I absolutely loved the style of comedy here: parodying and self-depreciating kind of ‘meta’. QianQian knows she is a bad scriptwriter, and most of her plot failings are a result of that, which she slowly comes to realize as she lives inside her script! I also loved lines like: ‘the first male lead is for the heroine, but the second male lead is a gift to the viewers’
    The gender-reversal lines were actually parodies of dialogues from period costume C-dramas (I can point out EXACTLY which dramas they were lifted from!). So the parody-bit made me laugh like crazy, although I admit, it is still insensitive to the gender being demeaned (in either case). Her idea of the gender-flipped society is ALSO accurate to how young 20-year olds view feminism as, in most parts of Asia, even today. People aren’t as ‘woke’, sadly.

    Random cliché scenes and tropes were so refreshingly inserted, and for ALL the right reasons: as self-parodies to induce laughter! It was ridiculous, it was EXTRA, and I LOVED how the drama called out the ridiculousness. I mean HanShuo moving to the ‘dark side’ by switching his cream/beige colored clothes for black ones? xD xD LOVED your comparison of Ding Yuxi’s character as a living Ken Doll! 🙂
    Also, like you pointed out, character logic would not make sense! They want to show us, how they are real people outside of QianQian’s script-logic. And any inconsistencies can just be credited to her being a bad-scriptwriter, and maybe they happen, JUST to drive home that point! 😛 😛
    [the fact that PeiHeng turned out to be ChuChu’s older brother, while QianQian had written PeiHeng as the second male lead to HanShuo & ChuChu’s romance, is kind of a proof, loool!]

    Reply
    1. carpcontrol

      ——–THOUGHTS ON THE ENDING: SPOILER ALERT——
      As for the time-travel logic of the main story, the plot actually hints as to what actually really happened. There is a scene in episode 20, where the QianQian keeps re-stating the fact that she wrote 3 pages of biography on the HanShuo, yet he behaves nothing like his character. Even as she doesn’t figure out this contradiction, it was quite satisfying as a viewer, because it was my first confirmation as to what could have happened. And I completely agree to popular online theories, Mr. Han Shuo (the actor) traveled into the script when he got into a car-accident IRL, and MUCH earlier than QianQian (who is inside the script for a few hours in our time, and about a year in script-universe time). Mr. Han Shuo (the actor) got into the car crash right after meeting QianQian IRL, and she re-wrote the script for 2 nights and 3 days, when she herself made her way in as well. That would make Mr. Han Shuo (the actor) become HanShuo the prince, as a baby/child when he didn’t retain his memories from the real life (unlike QianQian who was still aware that she is a scriptwriter stuck in this script-world).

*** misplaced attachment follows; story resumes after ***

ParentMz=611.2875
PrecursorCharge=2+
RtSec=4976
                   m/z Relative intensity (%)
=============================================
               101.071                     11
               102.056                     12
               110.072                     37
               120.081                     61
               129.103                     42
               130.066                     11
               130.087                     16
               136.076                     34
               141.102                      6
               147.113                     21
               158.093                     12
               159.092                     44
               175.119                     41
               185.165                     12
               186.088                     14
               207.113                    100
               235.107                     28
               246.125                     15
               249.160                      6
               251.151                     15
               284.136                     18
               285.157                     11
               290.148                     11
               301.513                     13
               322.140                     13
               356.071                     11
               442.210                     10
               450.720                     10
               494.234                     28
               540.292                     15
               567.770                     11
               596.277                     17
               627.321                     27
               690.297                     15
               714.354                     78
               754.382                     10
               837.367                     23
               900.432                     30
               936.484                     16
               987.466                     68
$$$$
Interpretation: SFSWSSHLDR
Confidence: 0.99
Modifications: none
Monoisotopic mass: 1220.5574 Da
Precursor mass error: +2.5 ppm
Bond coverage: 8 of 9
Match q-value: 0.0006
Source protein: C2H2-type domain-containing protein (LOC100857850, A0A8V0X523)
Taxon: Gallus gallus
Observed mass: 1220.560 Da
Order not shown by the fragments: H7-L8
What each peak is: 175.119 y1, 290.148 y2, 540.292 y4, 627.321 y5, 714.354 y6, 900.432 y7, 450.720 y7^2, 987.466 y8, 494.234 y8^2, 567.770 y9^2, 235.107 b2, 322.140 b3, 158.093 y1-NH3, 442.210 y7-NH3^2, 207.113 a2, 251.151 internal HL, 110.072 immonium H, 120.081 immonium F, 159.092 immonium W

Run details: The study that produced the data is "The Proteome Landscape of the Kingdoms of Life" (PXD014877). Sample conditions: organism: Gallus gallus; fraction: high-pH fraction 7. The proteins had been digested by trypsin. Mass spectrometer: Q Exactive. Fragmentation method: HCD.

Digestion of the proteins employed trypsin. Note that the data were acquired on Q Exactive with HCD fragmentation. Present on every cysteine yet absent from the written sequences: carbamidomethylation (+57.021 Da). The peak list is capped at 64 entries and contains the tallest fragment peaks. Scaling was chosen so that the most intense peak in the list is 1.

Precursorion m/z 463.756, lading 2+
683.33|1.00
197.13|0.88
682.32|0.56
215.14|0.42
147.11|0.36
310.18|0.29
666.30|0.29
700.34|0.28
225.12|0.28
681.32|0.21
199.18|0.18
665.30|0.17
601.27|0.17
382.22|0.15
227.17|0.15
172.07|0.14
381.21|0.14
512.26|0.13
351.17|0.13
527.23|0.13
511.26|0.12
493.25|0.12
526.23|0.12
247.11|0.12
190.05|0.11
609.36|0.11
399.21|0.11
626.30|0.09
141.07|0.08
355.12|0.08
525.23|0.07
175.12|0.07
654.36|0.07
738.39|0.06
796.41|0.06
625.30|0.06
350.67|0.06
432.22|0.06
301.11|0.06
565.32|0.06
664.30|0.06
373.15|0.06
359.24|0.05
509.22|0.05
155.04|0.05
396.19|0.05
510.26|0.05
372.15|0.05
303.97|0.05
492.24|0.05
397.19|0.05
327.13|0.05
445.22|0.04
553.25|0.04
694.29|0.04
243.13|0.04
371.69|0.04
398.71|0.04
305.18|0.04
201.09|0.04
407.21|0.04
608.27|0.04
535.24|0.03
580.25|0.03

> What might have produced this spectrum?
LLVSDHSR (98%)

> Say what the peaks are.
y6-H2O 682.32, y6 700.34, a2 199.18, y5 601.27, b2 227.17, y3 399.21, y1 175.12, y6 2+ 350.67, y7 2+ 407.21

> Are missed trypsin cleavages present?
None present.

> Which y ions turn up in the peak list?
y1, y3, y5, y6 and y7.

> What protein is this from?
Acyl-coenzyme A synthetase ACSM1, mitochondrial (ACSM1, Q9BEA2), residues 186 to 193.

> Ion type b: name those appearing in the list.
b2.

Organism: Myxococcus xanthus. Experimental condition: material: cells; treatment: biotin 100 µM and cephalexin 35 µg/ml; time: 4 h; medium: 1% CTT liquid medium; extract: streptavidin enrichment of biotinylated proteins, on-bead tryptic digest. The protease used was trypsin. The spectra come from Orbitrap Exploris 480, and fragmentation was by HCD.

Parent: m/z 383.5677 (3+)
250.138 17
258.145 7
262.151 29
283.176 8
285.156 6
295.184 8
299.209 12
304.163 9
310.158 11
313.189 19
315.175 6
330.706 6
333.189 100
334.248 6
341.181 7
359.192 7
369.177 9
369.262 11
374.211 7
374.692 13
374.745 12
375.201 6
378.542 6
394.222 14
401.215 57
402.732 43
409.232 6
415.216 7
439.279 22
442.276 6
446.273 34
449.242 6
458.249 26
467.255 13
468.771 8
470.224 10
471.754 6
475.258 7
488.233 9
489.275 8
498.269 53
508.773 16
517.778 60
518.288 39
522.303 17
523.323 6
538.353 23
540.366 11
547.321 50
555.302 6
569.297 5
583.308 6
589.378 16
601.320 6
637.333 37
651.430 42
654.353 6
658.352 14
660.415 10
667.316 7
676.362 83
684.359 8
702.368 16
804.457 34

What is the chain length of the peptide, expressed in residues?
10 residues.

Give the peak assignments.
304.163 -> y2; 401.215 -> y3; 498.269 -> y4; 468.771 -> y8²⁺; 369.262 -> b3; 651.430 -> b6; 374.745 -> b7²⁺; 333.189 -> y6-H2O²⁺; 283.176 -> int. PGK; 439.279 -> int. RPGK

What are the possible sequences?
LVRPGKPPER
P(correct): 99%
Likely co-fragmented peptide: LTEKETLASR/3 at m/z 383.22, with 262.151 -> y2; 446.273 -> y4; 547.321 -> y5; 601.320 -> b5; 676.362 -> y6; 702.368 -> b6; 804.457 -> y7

Also, I believe HanShuo (the prince) was always the actor, because the real character Prince would never switch out the explosives in the city for fireworks (just because he was in love!)-_- The contradictions in HanShuo’s motivations was always a clue that he wasn’t really THE character QianQian had written (remember she made him EXTRA mean, after changing the script as per the actor’s advice in ep1!)
      While the premise is still fantasy, I think they laid enough foundation for us viewers to get convinced with the timeline logic. And the ending, thus for me, was just sweet and perfect! 🙂

      Reply
      1. kfangurl Post author

        Dang. Your comment makes me wish that I had miles of C-dramas under my belt, so that I could enjoy this show as much as you did! 😅 As much as I try to include more C-dramas on my plate, I’m far from a seasoned C-drama viewer, so I’m wistful to have missed so many of the inside jokes! 😭 BUT, I’m still glad that I managed to enjoy it, despite not catching the inside jokes and other references.

        Also, that’s a great insight about Han Shuo and the time he spent in the drama world! I hadn’t put thought into it (since I’d decided that this was all supposed to be fluff), but it’s great that you’ve analyzed it and it makes narrative sense! That’s always a plus. And I do agree that the ending was quite perfect. Even without your added insight, it made good sense to me! 😃

        Reply
  5. bubblebathdaisies

    I actually quite liked this drama! I don’t suppose it’s the kind I’d watch again, though. It was a lovely one-time watch and I really, really, really loved the cute moments. Sometimes, it’s nice to watch a drama that’s mostly fluffy and cute, and although this drama had its fair share of angst, it delivered well on the fluff! I’m still not used to how theatrical (for lack of a better word) Chinese historical dramas can be (especially with the large flying jumps etc) lol.

    Reply
    1. kfangurl Post author

      Hi bubblebathdaisies! You’re so right, this one is a one-time watch for me too.. When I discovered that marathoning makes a big difference with this one, I did try to go back to the beginning, to see if I could enjoy the whole thing more by marathoning it, but the fact that I’d already seen those episodes just made the technique not work for me. So I conclude that I can’t watch this more than once either, even though the cute parts are very cute.